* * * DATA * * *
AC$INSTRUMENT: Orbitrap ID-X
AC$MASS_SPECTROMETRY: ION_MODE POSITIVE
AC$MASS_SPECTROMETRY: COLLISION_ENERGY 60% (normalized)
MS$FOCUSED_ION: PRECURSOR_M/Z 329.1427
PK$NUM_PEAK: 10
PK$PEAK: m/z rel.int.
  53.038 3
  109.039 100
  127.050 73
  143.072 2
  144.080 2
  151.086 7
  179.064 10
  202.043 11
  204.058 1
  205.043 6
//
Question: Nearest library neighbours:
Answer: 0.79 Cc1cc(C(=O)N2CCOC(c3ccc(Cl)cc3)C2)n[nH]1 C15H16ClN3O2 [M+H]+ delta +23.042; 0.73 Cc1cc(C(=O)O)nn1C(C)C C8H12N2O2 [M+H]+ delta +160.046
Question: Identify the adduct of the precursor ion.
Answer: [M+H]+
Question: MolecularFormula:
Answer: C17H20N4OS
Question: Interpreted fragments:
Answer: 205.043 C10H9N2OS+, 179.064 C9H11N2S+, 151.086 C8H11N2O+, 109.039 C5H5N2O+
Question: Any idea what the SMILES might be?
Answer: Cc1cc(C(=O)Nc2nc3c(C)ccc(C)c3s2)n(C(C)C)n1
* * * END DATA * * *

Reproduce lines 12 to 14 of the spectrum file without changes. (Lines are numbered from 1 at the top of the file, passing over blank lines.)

  151.086 7
  179.064 10
  202.043 11